When he slid in through the window, he cupped his hands to his mouth and puffed warm air into them.
“Ay, Krystal, qué pasó?”
No chiquita. Nothing. Just what was wrong?
“Nada, Juan. Nada.”
I knew about Karina but she didn’t know about me. I realized I was a way to pass his time in America until he could return to Mexico and be with his family. While I cherished the time I spent with him and imagined a deeper bond existed between us, I was a story he told to the friends he trusted and they snickered behind my back.
Anger flashed in his eyes as he moved toward me. I was yelling too much; the family downstairs would hear me, and he didn’t want to explain me to them.
“Karina,” he said while looking at me. And then he stopped, realizing his mistake, “Krystal, lo siento, it was a mistake. Nothing else.”
In my rage, I couldn’t understand I was doing the same to him except no child was at stake. I felt used and betrayed, flashes of me slipping into Michael’s car moments after Juan’s beard has scratched my body raw, taking control of my actions. I shoved Juan against the wall.
“Krystal,” he begged.
But I wanted no more of it.
I thought of Michael clambering on top of me, my insides still slick from Juan’s touch, his moans still in my ear, me reminding myself to say the right name, to moan in English.
What kind of person had I become? How could I do this to someone else?
“No,” I screamed.
I stormed down the precipitous staircase that led to the apartment below. I was leaving the way I should have always entered and left, not only the select times Juan knew the family wasn’t home or had already gone to bed. Startled, the woman and the little girl looked up at my tear-stained face. I flew through the door and into the cold night, buttoning up my thin jacket.
It was late. The turmoil that filled me was a stark contrast to the eerily quiet night. I looked behind me but he hadn’t followed. I started walking in the direction of my apartment but was unsure I could make the thirty-seven blocks home in the dead of winter wearing nothing but a glorified sweater. Torn, I kept checking behind me, a part of me hoping he was following to make sure I was safe and another thinking he should stay as far away from me as possible. Though I checked my phone often, it remained silent.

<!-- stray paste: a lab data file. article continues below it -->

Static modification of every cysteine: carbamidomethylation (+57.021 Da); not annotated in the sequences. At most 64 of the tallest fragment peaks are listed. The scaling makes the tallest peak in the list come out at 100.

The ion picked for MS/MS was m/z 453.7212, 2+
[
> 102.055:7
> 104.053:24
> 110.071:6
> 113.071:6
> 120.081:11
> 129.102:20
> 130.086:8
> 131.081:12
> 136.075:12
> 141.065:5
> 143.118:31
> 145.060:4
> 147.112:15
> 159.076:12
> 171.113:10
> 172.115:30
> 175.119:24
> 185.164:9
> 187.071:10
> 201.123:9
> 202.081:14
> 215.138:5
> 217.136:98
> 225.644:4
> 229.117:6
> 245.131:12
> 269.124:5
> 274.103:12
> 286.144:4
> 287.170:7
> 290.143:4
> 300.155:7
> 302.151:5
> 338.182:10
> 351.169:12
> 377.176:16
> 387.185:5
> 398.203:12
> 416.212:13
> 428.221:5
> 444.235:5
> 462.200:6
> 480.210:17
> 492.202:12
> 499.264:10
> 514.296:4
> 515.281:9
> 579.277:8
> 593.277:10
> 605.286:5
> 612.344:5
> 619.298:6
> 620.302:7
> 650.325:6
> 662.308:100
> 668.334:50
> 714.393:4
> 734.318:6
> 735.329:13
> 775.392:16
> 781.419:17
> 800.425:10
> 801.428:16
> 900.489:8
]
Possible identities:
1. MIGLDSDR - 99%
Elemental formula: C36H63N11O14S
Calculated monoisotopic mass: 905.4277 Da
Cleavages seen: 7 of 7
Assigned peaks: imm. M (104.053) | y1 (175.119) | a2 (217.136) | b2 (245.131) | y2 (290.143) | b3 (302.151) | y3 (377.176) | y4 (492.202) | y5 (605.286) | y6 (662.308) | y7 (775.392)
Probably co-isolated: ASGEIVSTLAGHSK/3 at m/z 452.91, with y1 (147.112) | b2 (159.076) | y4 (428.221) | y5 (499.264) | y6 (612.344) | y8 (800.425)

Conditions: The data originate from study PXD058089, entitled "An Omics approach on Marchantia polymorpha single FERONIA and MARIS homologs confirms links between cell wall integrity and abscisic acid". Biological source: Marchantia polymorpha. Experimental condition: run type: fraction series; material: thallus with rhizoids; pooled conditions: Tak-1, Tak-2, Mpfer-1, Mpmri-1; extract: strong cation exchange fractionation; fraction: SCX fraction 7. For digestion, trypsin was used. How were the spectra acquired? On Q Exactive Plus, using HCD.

In the days that followed, I approached my studies with renewed vigor, determined to finish up my last year and a half of college. We couldn’t be together; I’d known that all along, but I wanted it to be untrue. He was the first person I could move through life with. I understood him on such an intimate level; his stories of crossing from Mexico and into America both frightening and appealing. But we didn’t share common ground because even though he shared his secrets with me, I kept my secrets from him, protecting myself and my family as I’d always done.
We fell into one another a few times after that but it was no longer the same. His voice no longer captivated me, the lines on his face had lost their intrigue, the stories I found in the scars on his body belonged to someone else. It wasn’t fair of me to cause another woman this pain.
When he disappeared from the kitchen of the restaurant, I thought he was sick, but days and weeks passed by before I realized he’d returned to Mexico. On my walk home at nights, even though I didn’t want to, I saw him leaning against the tree we always rendezvoused under after work, cap pulled over his curls, smoke disappearing around his head. I found him in the shadows, one foot resting against the trunk of a tree. But when I moved closer there was no one there. I heard him in the scrape of the branches against one another—Krystal—the way only he said my name, the way it should be pronounced, he often said.
A month after he left, my phone rang and his breath over the phone brought back everything I’d been holding at bay.
“Wait for me,” he said. “I’ll come back for you.”
They were the same words he whispered to Karina. He wanted us both, the loneliness here wrecking him while he was away from her. Maybe now, while in Mexico, he thought of me, saw my eyes in hers, forced himself to say her name instead of mine.
I now wanted none of it—neither him nor Michael—but untangling myself from the mess I’d created would take time.
In the little room I shared with my sister, I sat at the simple desk my parents scrounge together to buy for me, this space my only solace. I understood now that my sanctuary lay in the messy sheaf of handwritten and typed sheets splayed across its surface, and also within the pages of my modest collection of used books. I breathed deeply. Our papers for legal residency were in the works, had been for years and I needed to trust that my grandmother’s sponsorship of our family would eventually be approved. In the meantime, I would return to school, to writing, with renewed vigor. Uncapping the nib of my worn fountain pen, I wrote, staining the white pages before me the color of the Caribbean sea.